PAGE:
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Marc Andreessen Is Not Sorry for His 'Tweetstorms,' Rallying Tech's True Believers

Marc Andreessen in Beverly Hills on April 29, 2013
Marc Andreessen in Beverly Hills on April 29, 2013Photograph by Jonathan Alcorn/Bloomberg

Marc Andreessen likes attention. That’s been abundantly clear for years. Back in the Netscape days, he agreed to be photographed sitting on a throne and playing the part of king of “the golden geeks.” He’s been doing goofy things on magazine covers ever since. He’s also been showing up at all manner of conferences, getting into high-profile boardroom wars, and issuing thought-provoking editorials.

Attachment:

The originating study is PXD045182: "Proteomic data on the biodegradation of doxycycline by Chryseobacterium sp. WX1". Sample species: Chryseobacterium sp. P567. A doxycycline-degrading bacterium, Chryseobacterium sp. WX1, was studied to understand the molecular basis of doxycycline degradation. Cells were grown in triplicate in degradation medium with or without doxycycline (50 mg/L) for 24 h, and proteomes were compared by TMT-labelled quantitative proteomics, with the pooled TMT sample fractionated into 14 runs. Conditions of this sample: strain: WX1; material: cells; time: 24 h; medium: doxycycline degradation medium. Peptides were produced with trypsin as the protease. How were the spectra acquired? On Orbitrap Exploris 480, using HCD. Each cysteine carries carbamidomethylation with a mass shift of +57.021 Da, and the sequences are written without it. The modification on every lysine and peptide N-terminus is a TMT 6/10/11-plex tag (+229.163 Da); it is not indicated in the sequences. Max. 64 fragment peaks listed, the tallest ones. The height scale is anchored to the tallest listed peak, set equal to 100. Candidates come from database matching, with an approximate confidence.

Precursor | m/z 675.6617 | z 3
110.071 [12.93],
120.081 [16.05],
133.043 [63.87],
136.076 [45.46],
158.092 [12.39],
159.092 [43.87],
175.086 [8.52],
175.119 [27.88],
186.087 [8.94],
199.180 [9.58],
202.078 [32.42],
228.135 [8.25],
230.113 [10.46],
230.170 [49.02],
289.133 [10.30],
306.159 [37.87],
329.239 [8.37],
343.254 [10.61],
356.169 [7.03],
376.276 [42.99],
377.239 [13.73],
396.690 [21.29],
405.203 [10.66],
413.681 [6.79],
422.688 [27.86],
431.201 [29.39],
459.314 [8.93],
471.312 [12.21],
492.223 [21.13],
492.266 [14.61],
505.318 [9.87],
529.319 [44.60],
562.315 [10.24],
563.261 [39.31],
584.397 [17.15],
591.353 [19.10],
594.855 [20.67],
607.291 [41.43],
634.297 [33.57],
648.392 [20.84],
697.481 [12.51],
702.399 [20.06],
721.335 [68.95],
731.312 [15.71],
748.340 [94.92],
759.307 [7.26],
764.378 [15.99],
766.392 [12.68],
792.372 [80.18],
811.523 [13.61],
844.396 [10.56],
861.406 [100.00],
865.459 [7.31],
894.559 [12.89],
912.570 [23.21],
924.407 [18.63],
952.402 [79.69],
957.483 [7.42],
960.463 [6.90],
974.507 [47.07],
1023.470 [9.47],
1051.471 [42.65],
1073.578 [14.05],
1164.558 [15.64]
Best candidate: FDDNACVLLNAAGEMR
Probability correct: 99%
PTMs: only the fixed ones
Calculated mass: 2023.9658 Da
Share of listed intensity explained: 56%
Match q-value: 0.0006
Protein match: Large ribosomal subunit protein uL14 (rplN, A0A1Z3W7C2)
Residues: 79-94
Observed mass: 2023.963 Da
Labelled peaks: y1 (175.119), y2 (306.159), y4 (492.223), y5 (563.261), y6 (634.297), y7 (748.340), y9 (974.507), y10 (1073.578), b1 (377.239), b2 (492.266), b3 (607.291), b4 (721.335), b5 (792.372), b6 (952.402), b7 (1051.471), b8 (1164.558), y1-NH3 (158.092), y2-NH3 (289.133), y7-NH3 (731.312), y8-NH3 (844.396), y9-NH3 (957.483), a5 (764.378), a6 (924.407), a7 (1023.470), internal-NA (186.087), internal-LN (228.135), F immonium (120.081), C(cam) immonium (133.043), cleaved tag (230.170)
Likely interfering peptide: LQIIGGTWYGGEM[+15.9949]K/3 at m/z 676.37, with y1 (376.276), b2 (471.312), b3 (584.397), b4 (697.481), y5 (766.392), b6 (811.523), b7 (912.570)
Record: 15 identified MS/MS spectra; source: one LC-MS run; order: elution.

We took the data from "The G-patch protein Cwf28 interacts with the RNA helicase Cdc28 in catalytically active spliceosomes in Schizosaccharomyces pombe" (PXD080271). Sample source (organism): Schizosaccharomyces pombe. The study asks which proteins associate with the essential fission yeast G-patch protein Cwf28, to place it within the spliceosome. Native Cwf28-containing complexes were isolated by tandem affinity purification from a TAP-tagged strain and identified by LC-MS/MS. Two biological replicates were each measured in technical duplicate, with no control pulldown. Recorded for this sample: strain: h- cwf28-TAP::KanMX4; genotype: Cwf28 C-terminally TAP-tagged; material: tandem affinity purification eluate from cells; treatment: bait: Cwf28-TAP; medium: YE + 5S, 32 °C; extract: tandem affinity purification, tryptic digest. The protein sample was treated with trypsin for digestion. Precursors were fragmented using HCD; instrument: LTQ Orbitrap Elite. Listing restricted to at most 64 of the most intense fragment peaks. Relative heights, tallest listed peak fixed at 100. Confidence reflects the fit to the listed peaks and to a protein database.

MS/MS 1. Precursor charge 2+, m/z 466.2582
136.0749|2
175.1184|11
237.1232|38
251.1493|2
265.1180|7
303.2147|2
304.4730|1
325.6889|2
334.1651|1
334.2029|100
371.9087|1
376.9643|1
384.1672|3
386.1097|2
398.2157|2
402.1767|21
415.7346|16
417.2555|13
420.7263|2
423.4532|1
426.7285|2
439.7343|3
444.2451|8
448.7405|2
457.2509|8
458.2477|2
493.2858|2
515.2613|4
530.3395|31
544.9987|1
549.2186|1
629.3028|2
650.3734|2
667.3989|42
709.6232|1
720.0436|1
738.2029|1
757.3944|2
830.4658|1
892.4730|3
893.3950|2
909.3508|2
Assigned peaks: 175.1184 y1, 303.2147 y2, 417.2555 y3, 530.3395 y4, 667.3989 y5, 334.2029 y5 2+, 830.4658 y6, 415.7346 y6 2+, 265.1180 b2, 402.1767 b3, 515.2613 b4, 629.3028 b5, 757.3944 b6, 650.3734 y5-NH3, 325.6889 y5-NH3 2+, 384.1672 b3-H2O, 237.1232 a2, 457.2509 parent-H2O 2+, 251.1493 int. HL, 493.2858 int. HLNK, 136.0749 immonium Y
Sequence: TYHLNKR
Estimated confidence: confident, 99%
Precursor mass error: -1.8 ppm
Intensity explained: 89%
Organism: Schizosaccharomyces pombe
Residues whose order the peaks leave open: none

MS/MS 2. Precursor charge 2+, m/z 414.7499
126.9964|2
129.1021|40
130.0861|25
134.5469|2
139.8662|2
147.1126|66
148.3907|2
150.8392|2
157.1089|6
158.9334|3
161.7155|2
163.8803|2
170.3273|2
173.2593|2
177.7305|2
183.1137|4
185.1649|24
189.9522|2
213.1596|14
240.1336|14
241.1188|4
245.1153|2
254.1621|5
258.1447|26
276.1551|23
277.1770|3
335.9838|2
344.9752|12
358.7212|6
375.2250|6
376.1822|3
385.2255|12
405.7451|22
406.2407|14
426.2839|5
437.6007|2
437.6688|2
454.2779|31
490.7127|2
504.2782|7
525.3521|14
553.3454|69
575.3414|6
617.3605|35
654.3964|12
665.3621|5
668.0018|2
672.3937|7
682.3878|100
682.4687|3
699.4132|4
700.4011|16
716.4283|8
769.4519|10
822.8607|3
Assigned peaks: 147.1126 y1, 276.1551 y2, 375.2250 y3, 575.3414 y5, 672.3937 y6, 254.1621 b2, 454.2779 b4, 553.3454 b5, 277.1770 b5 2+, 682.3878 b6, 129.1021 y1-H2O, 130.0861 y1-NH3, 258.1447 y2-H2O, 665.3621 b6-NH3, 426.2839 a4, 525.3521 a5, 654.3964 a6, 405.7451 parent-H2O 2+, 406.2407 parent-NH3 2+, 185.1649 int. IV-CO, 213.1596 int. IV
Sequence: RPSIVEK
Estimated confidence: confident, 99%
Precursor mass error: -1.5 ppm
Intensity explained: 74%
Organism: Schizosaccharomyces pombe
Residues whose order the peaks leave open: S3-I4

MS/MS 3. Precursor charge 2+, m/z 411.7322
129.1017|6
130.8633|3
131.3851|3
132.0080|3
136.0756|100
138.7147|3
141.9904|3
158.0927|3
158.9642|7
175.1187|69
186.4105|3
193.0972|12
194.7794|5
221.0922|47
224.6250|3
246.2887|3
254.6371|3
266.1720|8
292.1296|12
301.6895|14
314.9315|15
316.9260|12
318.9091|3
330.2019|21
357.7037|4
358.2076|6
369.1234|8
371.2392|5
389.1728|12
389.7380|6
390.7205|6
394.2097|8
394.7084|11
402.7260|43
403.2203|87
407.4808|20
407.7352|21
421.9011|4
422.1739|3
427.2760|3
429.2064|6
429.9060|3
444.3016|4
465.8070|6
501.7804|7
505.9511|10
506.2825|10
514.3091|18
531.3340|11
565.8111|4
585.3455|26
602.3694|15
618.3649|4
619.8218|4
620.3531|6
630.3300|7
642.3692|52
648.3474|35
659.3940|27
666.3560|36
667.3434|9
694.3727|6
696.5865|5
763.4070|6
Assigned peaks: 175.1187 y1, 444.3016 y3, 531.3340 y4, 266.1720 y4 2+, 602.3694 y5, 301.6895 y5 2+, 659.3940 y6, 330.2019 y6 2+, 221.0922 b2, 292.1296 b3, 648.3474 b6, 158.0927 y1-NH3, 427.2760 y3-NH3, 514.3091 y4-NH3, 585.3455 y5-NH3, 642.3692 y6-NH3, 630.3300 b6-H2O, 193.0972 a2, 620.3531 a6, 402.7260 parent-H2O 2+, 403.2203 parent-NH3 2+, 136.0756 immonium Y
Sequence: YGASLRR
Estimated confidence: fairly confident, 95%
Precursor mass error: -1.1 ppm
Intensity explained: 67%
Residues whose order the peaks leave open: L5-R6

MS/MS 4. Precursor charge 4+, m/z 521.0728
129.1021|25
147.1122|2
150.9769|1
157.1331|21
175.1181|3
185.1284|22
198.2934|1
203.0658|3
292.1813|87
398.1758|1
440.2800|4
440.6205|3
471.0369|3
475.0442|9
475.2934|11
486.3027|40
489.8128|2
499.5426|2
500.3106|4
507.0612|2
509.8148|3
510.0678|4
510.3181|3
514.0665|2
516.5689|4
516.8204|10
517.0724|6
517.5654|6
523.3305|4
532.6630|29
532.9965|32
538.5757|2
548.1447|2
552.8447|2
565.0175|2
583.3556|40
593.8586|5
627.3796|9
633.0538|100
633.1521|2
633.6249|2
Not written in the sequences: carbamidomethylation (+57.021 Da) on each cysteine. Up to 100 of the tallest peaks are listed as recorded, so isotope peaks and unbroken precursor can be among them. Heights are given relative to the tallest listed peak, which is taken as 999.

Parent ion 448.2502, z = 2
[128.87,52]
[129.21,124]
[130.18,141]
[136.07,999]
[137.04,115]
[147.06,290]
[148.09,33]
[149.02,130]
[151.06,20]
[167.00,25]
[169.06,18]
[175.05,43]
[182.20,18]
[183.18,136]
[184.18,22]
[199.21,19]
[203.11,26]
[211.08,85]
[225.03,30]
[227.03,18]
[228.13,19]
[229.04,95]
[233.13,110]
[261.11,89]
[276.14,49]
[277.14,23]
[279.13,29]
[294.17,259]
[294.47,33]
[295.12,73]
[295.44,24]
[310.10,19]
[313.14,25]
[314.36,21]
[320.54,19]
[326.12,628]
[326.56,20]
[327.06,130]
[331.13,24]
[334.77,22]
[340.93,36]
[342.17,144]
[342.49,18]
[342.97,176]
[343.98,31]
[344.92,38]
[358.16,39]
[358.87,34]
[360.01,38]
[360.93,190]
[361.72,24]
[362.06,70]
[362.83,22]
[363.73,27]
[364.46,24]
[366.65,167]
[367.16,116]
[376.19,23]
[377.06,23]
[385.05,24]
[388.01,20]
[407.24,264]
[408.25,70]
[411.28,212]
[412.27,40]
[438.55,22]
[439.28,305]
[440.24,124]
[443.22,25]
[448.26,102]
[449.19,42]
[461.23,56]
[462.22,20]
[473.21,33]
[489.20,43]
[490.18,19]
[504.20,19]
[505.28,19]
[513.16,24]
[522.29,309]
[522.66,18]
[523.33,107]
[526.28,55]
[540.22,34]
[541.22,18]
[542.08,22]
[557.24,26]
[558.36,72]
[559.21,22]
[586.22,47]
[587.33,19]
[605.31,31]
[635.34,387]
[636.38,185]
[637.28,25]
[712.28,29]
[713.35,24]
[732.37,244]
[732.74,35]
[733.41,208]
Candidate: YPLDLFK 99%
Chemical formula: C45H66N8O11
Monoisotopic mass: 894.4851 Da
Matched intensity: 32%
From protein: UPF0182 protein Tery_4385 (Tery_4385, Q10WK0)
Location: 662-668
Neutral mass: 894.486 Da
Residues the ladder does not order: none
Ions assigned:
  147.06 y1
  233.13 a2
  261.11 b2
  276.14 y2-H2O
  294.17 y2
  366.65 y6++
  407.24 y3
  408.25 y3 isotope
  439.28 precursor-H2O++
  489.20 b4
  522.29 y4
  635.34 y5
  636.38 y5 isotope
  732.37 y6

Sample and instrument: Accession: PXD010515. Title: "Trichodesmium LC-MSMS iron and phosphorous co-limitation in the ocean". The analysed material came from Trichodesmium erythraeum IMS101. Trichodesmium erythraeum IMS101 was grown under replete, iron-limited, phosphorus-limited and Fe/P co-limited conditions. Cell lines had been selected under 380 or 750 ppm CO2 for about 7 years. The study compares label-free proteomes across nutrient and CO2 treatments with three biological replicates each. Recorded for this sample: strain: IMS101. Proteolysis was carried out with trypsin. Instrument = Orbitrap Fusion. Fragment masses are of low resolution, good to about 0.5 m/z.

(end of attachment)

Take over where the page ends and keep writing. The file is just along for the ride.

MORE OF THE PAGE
In Andreessen’s case, coveting attention isn’t purely a vanity play. He’s the co-founder of Andreessen Horowitz, which is now considered one of the premier venture capital firms in Silicon Valley. It’s a remarkable achievement. The firm only came to life five years ago, and its founders didn’t have the most sparkling of business track records. Yes, they made plenty of money off things like Netscape and Opsware, but the products and companies failed to live up to their potential. (Bloomberg LP, which owns Bloomberg Businessweek, is an investor in Andreessen Horowitz.)